"Today's hearing will not be the end of our inquiry. Far from it," Davis said. "Nor will Major League Baseball be our sole or even primary focus. We're in the first inning of what could be an extra-inning ball game." After the release of the Mitchell Report in December, Davis co-authored a statement with Waxman, saying that it was "a sad day for Major League Baseball but a good day for integrity in sports." Davis will do all he can to ensure that Feb. 13 is another good day for integrity in sports.
Rep. Elijah Cummings, D-Md.: Witnesses should watch out for this hard-nosed Maryland Democrat. Just ask Selig and Fehr, who got an earful from Cummings during the January hearing. "This scandal happened under your watch," he told the two witnesses. "It did. I want that to sink in."
Cummings' combination of an arsenal full of probing questions and a flair for the dramatic is a potent force for even the most composed and competent witness to contend with. "We will not tolerate athletes — who are making millions upon millions of dollars to play baseball and practice — disobeying the law, violating baseball policy, and cheating," warned Cummings. "Otherwise, we will be sending a message to our young people that this sort of behavior is acceptable, when it is not."
An intimidating force on the dais, Cummings always throws close to the chin, just as he did in March 2005. At the time, Cummings urged baseball to adopt a stricter approach to steroid use. "Baseball's policy needs to be one of zero tolerance," said Cummings, "and it needs to have teeth." It was Cummings who directly asked McGwire whether he was going to plead the fifth, which the slugger did, in one of the defining moments of that hearing and baseball's steroid era. However, Cummings denies that the Feb. 13 hearing is part of a witch hunt.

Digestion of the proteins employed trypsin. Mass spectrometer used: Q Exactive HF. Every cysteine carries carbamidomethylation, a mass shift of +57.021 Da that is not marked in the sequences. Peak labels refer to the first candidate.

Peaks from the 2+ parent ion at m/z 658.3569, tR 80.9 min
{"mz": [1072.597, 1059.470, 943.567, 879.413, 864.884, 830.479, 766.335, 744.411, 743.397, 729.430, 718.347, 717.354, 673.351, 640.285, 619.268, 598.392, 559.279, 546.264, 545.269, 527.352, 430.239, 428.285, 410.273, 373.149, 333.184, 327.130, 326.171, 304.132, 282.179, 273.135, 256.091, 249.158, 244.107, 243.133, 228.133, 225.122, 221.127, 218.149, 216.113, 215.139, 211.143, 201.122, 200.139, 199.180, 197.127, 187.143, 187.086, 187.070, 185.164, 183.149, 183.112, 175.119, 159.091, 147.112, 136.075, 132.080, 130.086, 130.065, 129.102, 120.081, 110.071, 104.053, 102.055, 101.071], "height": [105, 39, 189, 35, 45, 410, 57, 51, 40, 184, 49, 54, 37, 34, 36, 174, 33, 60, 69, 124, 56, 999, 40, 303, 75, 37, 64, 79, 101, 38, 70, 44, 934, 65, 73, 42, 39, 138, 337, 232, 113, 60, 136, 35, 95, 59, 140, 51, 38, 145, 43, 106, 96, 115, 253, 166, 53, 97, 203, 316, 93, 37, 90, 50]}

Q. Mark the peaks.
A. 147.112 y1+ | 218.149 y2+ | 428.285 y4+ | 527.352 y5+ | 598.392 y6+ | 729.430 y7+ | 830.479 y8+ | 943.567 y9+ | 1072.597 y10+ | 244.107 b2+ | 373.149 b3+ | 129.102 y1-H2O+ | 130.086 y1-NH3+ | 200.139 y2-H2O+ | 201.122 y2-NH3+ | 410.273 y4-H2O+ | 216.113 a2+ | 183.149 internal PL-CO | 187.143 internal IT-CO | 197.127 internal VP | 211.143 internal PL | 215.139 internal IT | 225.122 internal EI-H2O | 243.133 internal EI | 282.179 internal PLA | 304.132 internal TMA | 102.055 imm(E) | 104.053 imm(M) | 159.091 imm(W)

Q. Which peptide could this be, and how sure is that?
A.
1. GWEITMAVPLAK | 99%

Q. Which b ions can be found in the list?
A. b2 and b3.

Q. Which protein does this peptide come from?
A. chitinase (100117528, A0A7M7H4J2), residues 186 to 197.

"I plan on asking players their opinion on where we go from here. Importantly, I also want to ask players their opinions on how best to educate our young people that steroids are bad — both for their mental and physical well-being and for the integrity of the game," said Cummings. "We need to engage these players — and not just baseball players, but all athletes — to become part of the solution, and this will be a futile effort as long as they feel that they are being victimized or that they are part of some kind of witch hunt. This hearing is not about cornering these athletes."
Rep. Mark Souder, R-Ind.: The Indiana congressman has been one of the more outspoken panel members on the "historic and ongoing abuse of steroids in baseball." For six years, he led the Subcommittee on Criminal Justice, Drug Policy and Human Resources and, along with Cummings, he currently is co-chairman of the Congressional Drug Policy Caucus. In December, the lifelong Chicago White Sox fan said that baseball's efforts to combat this problem "have failed" and threatened that "Congress will mandate the reforms" if owners and players don't act "in a responsible way". He then followed up on that criticism by pointedly telling Selig and Fehr in January that "the leadership part is missing — it tends to be waiting until potentially the law is coming and then trying to fend the law off."